Approval puts light rail Broadway Station on track for 2013 start of construction

North entry model of Broadway Station (Image: Sound Transit)

For those of you who have reached full understanding of the way the world works, it probably comes as no surprise that conditions placed on a $90 million Capitol Hill construction project come down to things like sidewalk widths and where construction workers will park. For the rest of us, the City of Seattle’s Department of Planning and Development has conditionally approved Sound Transit’s land use application for the three projects that will create Capitol Hill’s new Broadway light rail station by 2016. And, as we noted above, the conditions aren’t  super interesting. But the approval document is notable — see the $90 million part? — and the process to gain the approval, revealing as negotiations play out behind the scenes between the city and Sound Transit, setting the stage for incorporation of elements like a new “festival street” and community involvement in the future commercial development of the station property.

DPD spokesperson Bryan Stevens said the approval doesn’t preclude further negotiations related to the Capitol Hill Light Rail Stations Site Urban Design Framework process and that an agreement is still likely to be hammered out to incorporate some of the community priorities in the requirement process for the “transit oriented development” at the station site.

West entry model (Peet’s side of Broadway)

But, first, the brass tacks on the land use approval. DPD has published the approval decision on the three construction projects — 3009794, 3009795 and 3009792 — Sound Transit is planning in the creation of the various sections of the Broadway light rail station site. The approval is embedded below. Appeals of the approval can be made through August 22nd. After that, it’s off to the races for construction slated to begin sometime in 2013. Sound Transit has already posted a call for bids for the up-to-$90 million station construction project. A statement of qualifications and document outlining the contractor’s “proposed approach” are due by late September.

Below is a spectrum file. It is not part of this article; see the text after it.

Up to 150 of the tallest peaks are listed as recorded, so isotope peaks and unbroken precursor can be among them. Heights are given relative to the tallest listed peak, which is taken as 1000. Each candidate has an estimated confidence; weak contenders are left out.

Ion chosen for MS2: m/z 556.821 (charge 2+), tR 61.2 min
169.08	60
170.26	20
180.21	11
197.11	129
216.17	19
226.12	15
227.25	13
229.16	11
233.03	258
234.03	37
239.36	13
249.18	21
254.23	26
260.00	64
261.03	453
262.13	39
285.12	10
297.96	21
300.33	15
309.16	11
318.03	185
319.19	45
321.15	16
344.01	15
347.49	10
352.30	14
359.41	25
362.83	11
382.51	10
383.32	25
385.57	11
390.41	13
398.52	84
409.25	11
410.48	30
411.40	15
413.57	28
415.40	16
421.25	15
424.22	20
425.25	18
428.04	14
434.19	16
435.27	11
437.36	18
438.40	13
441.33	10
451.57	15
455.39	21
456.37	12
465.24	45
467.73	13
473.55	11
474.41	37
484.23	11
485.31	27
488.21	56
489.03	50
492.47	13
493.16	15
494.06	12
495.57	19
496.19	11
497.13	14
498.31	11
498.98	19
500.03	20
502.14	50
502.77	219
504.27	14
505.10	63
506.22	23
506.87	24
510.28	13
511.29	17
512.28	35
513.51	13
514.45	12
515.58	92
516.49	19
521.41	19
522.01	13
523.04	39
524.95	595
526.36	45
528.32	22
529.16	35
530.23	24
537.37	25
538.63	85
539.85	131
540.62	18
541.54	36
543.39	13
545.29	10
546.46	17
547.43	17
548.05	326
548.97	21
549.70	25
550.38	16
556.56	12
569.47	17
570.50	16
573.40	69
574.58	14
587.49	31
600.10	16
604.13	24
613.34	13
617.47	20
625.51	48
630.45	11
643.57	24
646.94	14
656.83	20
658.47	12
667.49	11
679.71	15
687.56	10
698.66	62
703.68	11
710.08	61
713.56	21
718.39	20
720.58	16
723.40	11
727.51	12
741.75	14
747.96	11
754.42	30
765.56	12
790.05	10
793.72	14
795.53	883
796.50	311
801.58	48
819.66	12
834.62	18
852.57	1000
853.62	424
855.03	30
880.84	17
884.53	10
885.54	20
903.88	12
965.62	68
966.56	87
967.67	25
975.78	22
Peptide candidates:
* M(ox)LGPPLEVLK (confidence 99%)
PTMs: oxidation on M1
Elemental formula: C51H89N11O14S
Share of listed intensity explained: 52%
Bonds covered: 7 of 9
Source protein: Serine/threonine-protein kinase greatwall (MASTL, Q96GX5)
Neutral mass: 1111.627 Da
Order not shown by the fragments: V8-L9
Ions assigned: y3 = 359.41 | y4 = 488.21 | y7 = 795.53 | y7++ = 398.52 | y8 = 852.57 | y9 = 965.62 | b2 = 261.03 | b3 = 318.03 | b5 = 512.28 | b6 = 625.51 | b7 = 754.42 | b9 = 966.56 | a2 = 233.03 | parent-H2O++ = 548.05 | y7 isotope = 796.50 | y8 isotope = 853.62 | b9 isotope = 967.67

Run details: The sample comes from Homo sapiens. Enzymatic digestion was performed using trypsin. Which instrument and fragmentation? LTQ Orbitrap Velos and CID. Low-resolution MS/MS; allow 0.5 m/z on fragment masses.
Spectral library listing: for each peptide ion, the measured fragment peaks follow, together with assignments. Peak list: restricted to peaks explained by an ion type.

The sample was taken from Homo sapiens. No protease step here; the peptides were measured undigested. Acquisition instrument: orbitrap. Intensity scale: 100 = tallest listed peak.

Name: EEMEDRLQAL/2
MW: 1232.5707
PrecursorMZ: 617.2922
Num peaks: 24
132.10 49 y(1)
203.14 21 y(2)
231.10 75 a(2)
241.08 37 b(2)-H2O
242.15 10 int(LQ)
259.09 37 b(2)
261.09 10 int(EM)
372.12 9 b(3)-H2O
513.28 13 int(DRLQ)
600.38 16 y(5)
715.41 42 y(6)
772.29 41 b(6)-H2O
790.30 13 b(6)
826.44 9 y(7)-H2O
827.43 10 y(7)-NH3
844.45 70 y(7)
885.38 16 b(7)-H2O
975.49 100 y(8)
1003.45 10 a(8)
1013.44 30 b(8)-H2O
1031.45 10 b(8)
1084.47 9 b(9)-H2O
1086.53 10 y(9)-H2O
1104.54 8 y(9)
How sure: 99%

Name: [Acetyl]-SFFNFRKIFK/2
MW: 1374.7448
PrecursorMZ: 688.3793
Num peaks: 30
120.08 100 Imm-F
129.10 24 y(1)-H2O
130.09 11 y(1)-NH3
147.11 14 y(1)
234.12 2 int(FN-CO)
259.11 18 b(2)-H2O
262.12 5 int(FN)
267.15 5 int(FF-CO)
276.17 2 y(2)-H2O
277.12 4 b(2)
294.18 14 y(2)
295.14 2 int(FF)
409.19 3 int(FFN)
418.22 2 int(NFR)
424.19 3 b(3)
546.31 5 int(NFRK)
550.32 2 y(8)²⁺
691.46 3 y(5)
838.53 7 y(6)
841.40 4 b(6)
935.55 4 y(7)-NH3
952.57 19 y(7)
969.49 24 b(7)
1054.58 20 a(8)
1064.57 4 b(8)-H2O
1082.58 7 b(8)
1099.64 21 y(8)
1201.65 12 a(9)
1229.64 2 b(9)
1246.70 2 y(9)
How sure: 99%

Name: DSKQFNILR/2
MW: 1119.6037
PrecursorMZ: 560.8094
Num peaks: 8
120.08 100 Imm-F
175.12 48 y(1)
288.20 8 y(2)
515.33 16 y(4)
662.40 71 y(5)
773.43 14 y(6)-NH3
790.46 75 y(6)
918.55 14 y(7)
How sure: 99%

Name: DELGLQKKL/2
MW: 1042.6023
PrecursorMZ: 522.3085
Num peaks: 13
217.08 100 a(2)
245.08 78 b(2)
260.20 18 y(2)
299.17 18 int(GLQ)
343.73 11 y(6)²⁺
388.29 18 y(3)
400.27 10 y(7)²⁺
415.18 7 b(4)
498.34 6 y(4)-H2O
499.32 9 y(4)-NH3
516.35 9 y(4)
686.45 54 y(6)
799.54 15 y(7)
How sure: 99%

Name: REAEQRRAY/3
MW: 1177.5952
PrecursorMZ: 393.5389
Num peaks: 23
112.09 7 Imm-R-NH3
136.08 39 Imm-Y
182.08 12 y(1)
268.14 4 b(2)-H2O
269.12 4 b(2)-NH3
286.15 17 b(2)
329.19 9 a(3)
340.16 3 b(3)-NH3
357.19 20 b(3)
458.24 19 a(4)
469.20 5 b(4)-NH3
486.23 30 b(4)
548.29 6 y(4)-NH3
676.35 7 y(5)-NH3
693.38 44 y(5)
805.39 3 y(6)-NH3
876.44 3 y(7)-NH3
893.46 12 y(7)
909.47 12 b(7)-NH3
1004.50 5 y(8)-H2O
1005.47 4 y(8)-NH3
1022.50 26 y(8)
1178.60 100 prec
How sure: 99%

The conditions on the approval boil down to two mostly logistical categories: sidewalks…

1. The plan sets must be updated to reflect the sidewalk width standards established in the Street Improvement Manual. All redline notations that have been added to the plans during the review of this proposal shall also be updated for the final plan set

And parking…

2. The contractor shall develop and submit a Construction Parking Management Plan to DPD for review and approval.

3. Adherence to the approved Construction Parking Management Plan.

South entry model

North interior

Platform model

That’s it. Simple enough, right? The rest of the document pounds out the details of the construction projects and includes notes on exceptions to code required to make a huge light rail station possible — including long stretches of blank walls:

There are components of the project design that do not meet the underlying zoning development standards for structures in a NC zone: 1) an increase in blank facades and 2) a reduction in street level transparency. Therefore, waiver or modification of these development standards is requested as follows:

1.) The Code states in SMC 23.47A.008A2c that the total of all blank facade segments shall not exceed 40 percent of the width of the façade of the structure along the street. The proposed design includes greater than 40 percent blank façade along the north façade (Denny Way) of the South Entry Building (Site B) for a total of 43.8 percent. Therefore, a waiver or modification is necessary to reasonably allow for the screening of the internal elevator shaft essential to the proper functioning of a light rail facility.